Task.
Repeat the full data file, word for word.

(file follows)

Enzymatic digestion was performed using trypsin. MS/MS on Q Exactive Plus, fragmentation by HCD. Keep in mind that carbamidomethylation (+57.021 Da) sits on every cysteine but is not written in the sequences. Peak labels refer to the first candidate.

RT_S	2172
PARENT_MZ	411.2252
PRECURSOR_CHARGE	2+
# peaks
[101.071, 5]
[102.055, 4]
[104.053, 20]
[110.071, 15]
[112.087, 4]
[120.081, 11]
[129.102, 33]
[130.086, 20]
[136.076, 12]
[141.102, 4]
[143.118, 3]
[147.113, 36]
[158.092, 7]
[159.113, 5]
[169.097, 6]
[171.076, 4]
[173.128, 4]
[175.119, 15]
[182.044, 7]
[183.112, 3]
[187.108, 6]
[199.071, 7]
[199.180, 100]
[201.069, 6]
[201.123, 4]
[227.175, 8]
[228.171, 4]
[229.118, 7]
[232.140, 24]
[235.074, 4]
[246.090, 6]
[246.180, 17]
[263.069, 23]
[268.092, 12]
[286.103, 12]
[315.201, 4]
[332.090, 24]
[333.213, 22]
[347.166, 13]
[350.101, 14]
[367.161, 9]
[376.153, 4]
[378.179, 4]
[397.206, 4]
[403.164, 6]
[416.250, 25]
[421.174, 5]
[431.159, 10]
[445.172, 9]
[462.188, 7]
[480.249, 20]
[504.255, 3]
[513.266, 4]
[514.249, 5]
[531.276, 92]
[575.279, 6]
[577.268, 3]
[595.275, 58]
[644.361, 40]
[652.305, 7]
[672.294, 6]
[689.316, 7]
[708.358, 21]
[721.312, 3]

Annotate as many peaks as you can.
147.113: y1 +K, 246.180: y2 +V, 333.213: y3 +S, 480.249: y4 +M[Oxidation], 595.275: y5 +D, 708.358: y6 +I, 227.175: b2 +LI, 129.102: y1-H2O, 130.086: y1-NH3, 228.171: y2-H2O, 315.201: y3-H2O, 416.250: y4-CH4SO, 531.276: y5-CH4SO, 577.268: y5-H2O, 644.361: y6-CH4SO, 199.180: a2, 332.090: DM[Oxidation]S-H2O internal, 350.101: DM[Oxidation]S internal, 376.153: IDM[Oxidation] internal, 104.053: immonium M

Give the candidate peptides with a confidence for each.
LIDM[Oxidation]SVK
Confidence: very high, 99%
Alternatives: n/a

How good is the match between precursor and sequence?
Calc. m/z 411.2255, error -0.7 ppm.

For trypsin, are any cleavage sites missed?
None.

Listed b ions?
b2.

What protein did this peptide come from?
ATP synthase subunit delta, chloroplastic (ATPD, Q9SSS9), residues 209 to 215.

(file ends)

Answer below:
Enzymatic digestion was performed using trypsin. MS/MS on Q Exactive Plus, fragmentation by HCD. Keep in mind that carbamidomethylation (+57.021 Da) sits on every cysteine but is not written in the sequences. Peak labels refer to the first candidate.

RT_S	2172
PARENT_MZ	411.2252
PRECURSOR_CHARGE	2+
# peaks
[101.071, 5]
[102.055, 4]
[104.053, 20]
[110.071, 15]
[112.087, 4]
[120.081, 11]
[129.102, 33]
[130.086, 20]
[136.076, 12]
[141.102, 4]
[143.118, 3]
[147.113, 36]
[158.092, 7]
[159.113, 5]
[169.097, 6]
[171.076, 4]
[173.128, 4]
[175.119, 15]
[182.044, 7]
[183.112, 3]
[187.108, 6]
[199.071, 7]
[199.180, 100]
[201.069, 6]
[201.123, 4]
[227.175, 8]
[228.171, 4]
[229.118, 7]
[232.140, 24]
[235.074, 4]
[246.090, 6]
[246.180, 17]
[263.069, 23]
[268.092, 12]
[286.103, 12]
[315.201, 4]
[332.090, 24]
[333.213, 22]
[347.166, 13]
[350.101, 14]
[367.161, 9]
[376.153, 4]
[378.179, 4]
[397.206, 4]
[403.164, 6]
[416.250, 25]
[421.174, 5]
[431.159, 10]
[445.172, 9]
[462.188, 7]
[480.249, 20]
[504.255, 3]
[513.266, 4]
[514.249, 5]
[531.276, 92]
[575.279, 6]
[577.268, 3]
[595.275, 58]
[644.361, 40]
[652.305, 7]
[672.294, 6]
[689.316, 7]
[708.358, 21]
[721.312, 3]

Annotate as many peaks as you can.
147.113: y1 +K, 246.180: y2 +V, 333.213: y3 +S, 480.249: y4 +M[Oxidation], 595.275: y5 +D, 708.358: y6 +I, 227.175: b2 +LI, 129.102: y1-H2O, 130.086: y1-NH3, 228.171: y2-H2O, 315.201: y3-H2O, 416.250: y4-CH4SO, 531.276: y5-CH4SO, 577.268: y5-H2O, 644.361: y6-CH4SO, 199.180: a2, 332.090: DM[Oxidation]S-H2O internal, 350.101: DM[Oxidation]S internal, 376.153: IDM[Oxidation] internal, 104.053: immonium M

Give the candidate peptides with a confidence for each.
LIDM[Oxidation]SVK
Confidence: very high, 99%
Alternatives: n/a

How good is the match between precursor and sequence?
Calc. m/z 411.2255, error -0.7 ppm.

For trypsin, are any cleavage sites missed?
None.

Listed b ions?
b2.

What protein did this peptide come from?
ATP synthase subunit delta, chloroplastic (ATPD, Q9SSS9), residues 209 to 215.